This issue's gibberish is one that seems to come back on a fairly regular basis and fits primarily into the second category, inappropriate comparisons, but it can also be used to create a misleading impression. It is also one that I have written about previously in a market perspective, but since the data keep being presented, I feel the "honor" of being discussed as gibberish is well deserved.
The culprit is the ratio of stock market capitalization to gross domestic product (GDP) and the inference that this relationship can tell us something about whether the market is overpriced or not. I have seen this twice recently. One is by Charles Allmon, the publisher of Growth Stock Outlook. He wrote "the world changed drastically on Sept. 11 and appears headed for the first major global crunch since the 1930s. Yet stock market capitalization today rolls along at 130 percent of GDP. This compares to 81 percent in 1929 (before the big crash), 183 percent in March 2000, and 79 percent in January 1973." (Quoted in the Washington Post on November 2, 2001.)
Notice how he combines two unrelated ideas, the terrorist attacks and the market cap to GDP ratio, and implies that somehow they are related with the significance of both being somehow increased by the juxtaposition. One needs to realize that Allmon became a "permabear" in the mid-1980s and still has not gotten over the fact that the market ignored his sage wisdom and is now many times higher than it was when he revealed his ursine nature. His newsletter has done reasonably well picking individual stocks, which has been fortunate for subscribers who have ignored his overall market outlook.
The other person to use the ratio canít be dismissed so easily as a stopped-clock looking for statistical justification because he is the "sage of Omaha," the legendary Warren Buffett. He wrote an article for FORTUNE magazineís 2002 Investorís Guide, which still should be available at forutne.com, making a thoughtful case that overall stock market returns over the next ten to twenty years will average about 7% annualy. I find that Buffett is always worth reading, and he seeks a method of quantifying extremes of "market irrationality." To that end, he proposes using the market cap to GDP ratio, and presents a graph of the ratio going back to 1924. He says "the ratio has certain limitations in telling you what you need to know. Still, it is probably the best single measure of where valuations stand at any given moment. And as you can see, nearly two years ago the ratio rose to an unprecedented level.(1) That should have been a very strong warning signal." Later he says that if the ratio "falls to the 70% to 80% area, buying stocks is likely to work very well for you. If the ratio approaches 200%-as it did in 1999 and a part of 2000-you are playing with fire. As you can see, the ratio was recently 133%."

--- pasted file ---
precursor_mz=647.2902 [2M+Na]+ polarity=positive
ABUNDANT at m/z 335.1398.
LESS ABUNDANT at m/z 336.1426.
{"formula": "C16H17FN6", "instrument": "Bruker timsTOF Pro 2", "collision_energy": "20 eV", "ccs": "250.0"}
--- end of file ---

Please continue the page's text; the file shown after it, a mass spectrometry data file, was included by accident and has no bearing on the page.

So if Buffett likes the ratio, can it really be gibberish? It may be the best single measure of stock market valuation, but that doesnít necessarily make it a good one. There may not be any really good measure that works in "real time" as opposed to those that clearly identify the market peaks well after the fact. According to the graph accompanying the Buffett article, the market cap to GDP ratio never exceeded 100% before the mid-1990s. At that point, many pundits made a big deal about the fact and said that the market must therefore be overvalued and destined for a great drop in the near future. (That was the first time I wrote about this ratio.) That illustrates the first large problem with the use of the ratio: figuring out what the various levels mean. It is quite dangerous to make inferences from fewer than a large number of prior occurrences. Even when there are a large number of data points, one must be careful for several reasons. The level near 80%, that Allmon points to so ominously, was an effective maximum for many years. It marked the high water mark in the late 1930s and through the 1960s and early 1970s. However, what the ratio was mainly reflecting then, and what it still does now, are the recent trends in stock prices. It is interesting to note that the level Allmon implies is an indication of major market tops, about 80%, is one that Buffett thinks will indicate a great time to buy stocks. Is the current level around 130% excessive? We donít know because the only previous time we saw that level was in the 1990s when the ratio was headed up to its peak in early 2000. All the level really tells us now is that stock prices on the average are a lot lower than they were about two years ago, but I think we already knew that.